Platts Analysis of U.S. EIA Data

Cushing stocks increased 1.91 million barrels last week

Platts Oil Futures Editor Geoffrey Craig

New York - March 25, 2015

Crude oil stocks jumped 1.91 million barrels at Cushing, Oklahoma, to 56.314 million barrels during the week ended March 20, U.S. Energy Information Administration (EIA) data showed Wednesday.

Stocks at Cushing, delivery point for the New York Mercantile Exchange (NYMEX) crude oil futures contract, equaled 79.5% of working storage capacity, EIA data showed.

Tank farms there pushed into record-high territory the week ended March 13, though remain shy of the all-time utilization record of 91% set in March 2011. Working capacity storage at Cushing has increased over time.

Cushing has seen net inflows each week since December 5. Traders are taking advantage of later-dated futures contracts being more expensive than near-term delivery, making Cushing storage a profitable enterprise.

As Cushing nears full capacity, the front-month discount to later-dated contracts should increase, as remaining storage becomes scarcer. Shippers will try and bid down the front-month price to account for rising storage costs.

For the week ended March 20, the front-month/sixth-month spread averaged minus $7.33 per barrel (/b), 55 cents/b wider than a week earlier. The front-month/12th- month average spread widened 88 cents the week ended March 20 to minus $11.20/b.

Total commercial crude oil stocks increased 8.170 million barrels to 466.678 million barrels the week ended March 20, EIA data showed.
Analysts surveyed Monday by Platts expected a 4.6 million-barrel build.

Crude oil production was almost flat, up 3,000 barrels per day (b/d) to 9.422 million b/d. A year ago, daily output was 8.19 million barrels.


Refineries were slightly more active the week ended March 20, as crude oil runs rose 94,000 b/d to 15.53 million b/d.

The refinery utilization rate increased 0.9 percentage point to 89% of operable capacity, compared with analysts' expectation of a more modest 0.1 percentage-point rise.

The utilization rate has been under 90% since January 16, with one week's exception, as refineries entered maintenance season. The return of U.S. refineries represents additional crude oil demand, which should support prices heading into the summer driving season.

On the U.S. Gulf Coast (USGC), the country's largest refinery in Port Arthur, Texas, restarted a gasoline-making fluid catalytic cracker the week ended March 20, helping push the region's refinery utilization rate 3.9 percentage points higher to 91% of operable capacity.

The economics of USGC refineries turning crude oil into refined products appear favorable. The USGC cracking margin for benchmark Light Louisiana Sweet crude oil the week ended March 20 averaged $13.17/b the week ended March 20.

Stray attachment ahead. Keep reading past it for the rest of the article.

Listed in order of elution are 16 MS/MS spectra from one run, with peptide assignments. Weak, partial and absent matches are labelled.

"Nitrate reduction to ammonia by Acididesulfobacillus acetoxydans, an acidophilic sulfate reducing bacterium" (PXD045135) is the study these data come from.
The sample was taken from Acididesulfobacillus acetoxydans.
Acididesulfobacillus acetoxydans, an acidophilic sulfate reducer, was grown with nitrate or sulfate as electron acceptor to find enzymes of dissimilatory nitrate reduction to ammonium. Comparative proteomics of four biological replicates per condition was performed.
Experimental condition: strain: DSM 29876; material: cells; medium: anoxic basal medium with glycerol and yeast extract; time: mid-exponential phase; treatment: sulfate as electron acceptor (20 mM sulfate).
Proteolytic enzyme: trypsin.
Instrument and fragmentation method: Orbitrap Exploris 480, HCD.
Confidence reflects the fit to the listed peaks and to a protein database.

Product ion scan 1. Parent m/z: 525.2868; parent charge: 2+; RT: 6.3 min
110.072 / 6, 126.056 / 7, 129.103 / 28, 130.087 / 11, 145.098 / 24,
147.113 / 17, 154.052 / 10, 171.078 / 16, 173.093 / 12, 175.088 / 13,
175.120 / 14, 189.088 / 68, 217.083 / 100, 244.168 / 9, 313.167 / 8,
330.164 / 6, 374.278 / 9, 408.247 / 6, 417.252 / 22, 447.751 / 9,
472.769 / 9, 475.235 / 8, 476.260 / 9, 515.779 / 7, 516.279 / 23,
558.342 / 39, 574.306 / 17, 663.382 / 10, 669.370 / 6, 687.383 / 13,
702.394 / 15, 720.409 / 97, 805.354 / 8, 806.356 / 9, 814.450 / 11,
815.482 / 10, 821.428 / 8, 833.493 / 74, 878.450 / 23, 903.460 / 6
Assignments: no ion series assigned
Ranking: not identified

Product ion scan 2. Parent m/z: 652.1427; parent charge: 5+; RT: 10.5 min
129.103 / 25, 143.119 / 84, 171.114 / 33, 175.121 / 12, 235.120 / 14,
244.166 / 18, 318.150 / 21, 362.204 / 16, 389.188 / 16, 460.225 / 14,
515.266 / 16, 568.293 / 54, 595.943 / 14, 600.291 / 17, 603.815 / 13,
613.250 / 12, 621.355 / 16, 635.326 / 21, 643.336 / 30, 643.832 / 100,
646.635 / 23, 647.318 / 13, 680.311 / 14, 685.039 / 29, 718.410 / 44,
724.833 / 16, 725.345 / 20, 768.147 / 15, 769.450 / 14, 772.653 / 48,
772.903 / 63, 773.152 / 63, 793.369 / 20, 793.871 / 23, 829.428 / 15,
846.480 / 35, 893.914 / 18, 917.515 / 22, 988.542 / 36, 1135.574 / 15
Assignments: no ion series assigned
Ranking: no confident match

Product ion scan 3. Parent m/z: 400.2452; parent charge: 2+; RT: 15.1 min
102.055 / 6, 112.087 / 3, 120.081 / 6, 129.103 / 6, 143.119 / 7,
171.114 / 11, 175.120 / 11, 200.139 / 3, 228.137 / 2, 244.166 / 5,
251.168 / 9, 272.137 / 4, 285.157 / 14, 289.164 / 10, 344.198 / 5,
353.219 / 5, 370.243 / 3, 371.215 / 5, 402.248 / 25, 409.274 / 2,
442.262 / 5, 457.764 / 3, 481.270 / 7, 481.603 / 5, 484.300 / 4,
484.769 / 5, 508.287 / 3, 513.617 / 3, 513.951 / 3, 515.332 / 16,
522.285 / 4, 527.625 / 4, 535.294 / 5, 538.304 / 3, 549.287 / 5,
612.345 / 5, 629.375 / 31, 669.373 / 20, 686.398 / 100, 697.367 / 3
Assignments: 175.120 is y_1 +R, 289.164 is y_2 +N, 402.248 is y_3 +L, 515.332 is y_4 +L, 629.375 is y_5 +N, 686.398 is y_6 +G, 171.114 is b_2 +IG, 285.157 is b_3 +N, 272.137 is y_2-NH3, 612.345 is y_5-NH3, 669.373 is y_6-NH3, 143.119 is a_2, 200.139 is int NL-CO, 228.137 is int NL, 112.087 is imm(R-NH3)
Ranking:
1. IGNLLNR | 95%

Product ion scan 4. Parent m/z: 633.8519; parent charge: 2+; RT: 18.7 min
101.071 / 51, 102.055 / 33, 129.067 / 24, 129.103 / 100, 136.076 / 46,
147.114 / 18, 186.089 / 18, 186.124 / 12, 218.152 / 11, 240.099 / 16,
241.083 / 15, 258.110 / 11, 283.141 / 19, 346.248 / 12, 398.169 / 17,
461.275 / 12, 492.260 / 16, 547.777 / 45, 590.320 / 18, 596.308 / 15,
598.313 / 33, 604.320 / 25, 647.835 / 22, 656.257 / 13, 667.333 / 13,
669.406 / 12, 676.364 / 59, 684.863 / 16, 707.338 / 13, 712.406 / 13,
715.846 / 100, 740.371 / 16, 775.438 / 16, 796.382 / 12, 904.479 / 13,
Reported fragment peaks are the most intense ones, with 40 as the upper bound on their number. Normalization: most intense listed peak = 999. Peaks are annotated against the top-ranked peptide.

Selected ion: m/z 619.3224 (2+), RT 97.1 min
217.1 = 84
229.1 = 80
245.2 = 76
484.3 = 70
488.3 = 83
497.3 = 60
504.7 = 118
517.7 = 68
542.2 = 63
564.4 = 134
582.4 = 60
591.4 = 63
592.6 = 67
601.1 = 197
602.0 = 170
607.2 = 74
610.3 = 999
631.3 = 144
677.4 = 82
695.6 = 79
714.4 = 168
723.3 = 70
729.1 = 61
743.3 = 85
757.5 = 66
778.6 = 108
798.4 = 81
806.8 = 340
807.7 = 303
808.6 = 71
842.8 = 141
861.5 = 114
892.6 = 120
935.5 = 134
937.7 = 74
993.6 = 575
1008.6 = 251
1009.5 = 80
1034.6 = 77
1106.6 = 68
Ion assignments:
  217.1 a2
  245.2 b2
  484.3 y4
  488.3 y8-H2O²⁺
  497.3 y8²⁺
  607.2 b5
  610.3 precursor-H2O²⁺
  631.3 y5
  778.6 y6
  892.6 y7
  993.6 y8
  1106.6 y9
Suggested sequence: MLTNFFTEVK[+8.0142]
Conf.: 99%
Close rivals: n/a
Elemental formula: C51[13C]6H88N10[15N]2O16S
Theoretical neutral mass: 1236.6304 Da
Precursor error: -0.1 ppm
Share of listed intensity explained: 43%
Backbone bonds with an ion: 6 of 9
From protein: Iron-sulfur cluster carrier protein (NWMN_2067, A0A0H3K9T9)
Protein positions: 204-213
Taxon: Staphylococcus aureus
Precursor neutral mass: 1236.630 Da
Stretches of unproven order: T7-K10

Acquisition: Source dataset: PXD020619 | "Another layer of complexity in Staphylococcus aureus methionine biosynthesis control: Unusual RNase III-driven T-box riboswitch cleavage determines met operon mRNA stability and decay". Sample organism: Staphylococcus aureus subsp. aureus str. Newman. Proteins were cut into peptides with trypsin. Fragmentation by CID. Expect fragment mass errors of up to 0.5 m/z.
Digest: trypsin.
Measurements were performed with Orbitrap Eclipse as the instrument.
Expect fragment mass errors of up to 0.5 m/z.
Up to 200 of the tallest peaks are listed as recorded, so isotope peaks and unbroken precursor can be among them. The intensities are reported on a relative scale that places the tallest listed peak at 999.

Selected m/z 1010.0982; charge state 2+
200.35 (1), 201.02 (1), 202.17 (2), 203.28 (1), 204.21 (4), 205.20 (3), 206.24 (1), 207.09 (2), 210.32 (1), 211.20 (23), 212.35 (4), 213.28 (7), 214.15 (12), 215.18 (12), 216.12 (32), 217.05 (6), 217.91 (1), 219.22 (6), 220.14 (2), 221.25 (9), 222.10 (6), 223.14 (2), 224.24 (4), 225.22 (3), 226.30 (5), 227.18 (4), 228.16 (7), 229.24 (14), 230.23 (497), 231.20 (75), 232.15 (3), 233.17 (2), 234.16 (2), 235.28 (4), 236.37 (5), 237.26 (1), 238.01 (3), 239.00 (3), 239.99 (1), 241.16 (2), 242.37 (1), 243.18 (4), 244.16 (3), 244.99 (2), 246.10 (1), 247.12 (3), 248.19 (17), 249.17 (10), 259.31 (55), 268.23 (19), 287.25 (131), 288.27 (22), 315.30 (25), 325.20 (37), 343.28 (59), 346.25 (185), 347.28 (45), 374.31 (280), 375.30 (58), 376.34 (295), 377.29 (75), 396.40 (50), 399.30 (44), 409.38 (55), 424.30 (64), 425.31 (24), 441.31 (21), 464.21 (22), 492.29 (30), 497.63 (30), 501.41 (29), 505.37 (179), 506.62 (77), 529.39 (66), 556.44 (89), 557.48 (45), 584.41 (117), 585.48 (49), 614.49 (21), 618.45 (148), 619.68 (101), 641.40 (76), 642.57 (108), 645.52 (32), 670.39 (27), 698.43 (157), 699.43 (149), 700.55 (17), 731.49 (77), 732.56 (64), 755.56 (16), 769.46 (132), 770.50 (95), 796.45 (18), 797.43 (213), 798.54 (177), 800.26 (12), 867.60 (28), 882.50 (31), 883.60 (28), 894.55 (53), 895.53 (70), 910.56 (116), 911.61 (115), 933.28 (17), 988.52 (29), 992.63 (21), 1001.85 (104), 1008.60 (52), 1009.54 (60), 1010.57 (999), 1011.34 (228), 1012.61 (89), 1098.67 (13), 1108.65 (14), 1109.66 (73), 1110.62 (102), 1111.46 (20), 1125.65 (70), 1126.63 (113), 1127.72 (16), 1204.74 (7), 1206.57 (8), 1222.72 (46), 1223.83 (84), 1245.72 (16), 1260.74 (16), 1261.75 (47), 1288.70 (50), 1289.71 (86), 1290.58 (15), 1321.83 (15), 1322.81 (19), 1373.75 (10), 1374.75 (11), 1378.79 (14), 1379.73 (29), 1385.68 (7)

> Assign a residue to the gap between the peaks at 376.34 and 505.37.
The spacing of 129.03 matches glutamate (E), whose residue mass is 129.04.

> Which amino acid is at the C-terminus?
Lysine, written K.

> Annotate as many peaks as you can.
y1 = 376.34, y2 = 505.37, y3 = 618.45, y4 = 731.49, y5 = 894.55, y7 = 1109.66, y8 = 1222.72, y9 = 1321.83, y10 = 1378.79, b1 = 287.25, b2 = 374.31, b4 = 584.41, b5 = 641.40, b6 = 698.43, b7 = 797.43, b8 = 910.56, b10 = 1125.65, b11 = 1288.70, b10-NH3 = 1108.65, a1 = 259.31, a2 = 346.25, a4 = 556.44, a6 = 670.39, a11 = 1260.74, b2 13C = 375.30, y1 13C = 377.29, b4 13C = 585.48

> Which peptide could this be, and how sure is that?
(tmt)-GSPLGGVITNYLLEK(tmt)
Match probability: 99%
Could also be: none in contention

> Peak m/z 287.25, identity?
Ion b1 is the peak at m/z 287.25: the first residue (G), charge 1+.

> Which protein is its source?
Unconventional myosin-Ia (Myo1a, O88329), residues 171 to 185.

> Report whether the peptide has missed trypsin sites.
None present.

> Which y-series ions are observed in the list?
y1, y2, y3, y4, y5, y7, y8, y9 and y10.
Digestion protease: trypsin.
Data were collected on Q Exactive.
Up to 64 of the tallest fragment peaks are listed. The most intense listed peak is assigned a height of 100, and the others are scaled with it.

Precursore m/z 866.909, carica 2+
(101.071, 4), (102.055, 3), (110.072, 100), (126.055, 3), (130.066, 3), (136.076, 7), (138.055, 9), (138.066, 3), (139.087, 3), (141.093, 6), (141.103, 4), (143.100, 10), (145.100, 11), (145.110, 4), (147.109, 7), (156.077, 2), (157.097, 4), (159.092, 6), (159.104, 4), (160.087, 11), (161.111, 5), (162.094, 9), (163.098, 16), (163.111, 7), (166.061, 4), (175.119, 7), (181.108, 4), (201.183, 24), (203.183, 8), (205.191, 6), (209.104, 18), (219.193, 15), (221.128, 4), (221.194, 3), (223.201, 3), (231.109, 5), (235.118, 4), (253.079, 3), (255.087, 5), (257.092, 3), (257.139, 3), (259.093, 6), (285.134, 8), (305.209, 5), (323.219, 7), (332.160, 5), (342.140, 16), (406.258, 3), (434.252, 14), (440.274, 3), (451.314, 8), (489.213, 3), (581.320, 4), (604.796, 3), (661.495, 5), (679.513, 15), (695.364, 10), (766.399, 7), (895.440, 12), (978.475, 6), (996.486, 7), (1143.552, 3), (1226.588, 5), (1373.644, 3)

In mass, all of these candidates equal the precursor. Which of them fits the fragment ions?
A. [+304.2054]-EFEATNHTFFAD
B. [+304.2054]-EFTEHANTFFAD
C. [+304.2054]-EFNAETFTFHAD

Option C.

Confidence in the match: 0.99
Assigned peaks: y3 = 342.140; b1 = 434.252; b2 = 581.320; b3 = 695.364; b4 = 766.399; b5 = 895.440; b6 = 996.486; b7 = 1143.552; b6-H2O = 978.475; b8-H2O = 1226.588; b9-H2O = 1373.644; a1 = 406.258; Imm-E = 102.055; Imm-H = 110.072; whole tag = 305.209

Platts margin data reflects the difference between a crude oil's netback and its spot price. Netbacks are based on crude oil yields, which are calculated by applying Platts product price assessments to yield formulas designed by Turner, Mason & Co.

By region, the biggest build occurred on the U.S. Midwest (USMW), driven in part by Cushing's increase, where stocks accumulated 4.7 million barrels to 142.746 million barrels.

Demand from USMW refineries weakened, as crude oil runs decreased 192,000 b/d to 3.37 million b/d.

Total crude oil imports were down 104,000 b/d to 7.392 million b/d, contributing to the weekly build. Imports from Saudi Arabia fell 359,000 b/d to 748,000 b/d. For the last four weeks, imports have averaged 7.262 million b/d.


The total U.S. gasoline inventory fell 2.014 million barrels to 233.386 million barrels, matching analysts' forecasts of a 2 million-barrel decline.
Gasoline stocks remained 5.5% above the EIA five-year average for the same reporting period and 7.4% above a year ago.

Implied demand* was down 641,000 b/d to 8.619 million b/d. The moving four-week average was 8.756 million b/d, on par with a year ago.

With regional refineries ramping up production, USGC gasoline stocks increased 1.55 million barrels to 80.163 million barrels, a 10.1% surplus to the 2010-14 average.

Distillate stocks were almost unchanged, down 34,000 barrels to 125.849 million barrels. That level equals a 12% surplus to a year ago and a 4.9% deficit to the five-year average.

Analysts surveyed expected a 1.7 million-barrel decrease.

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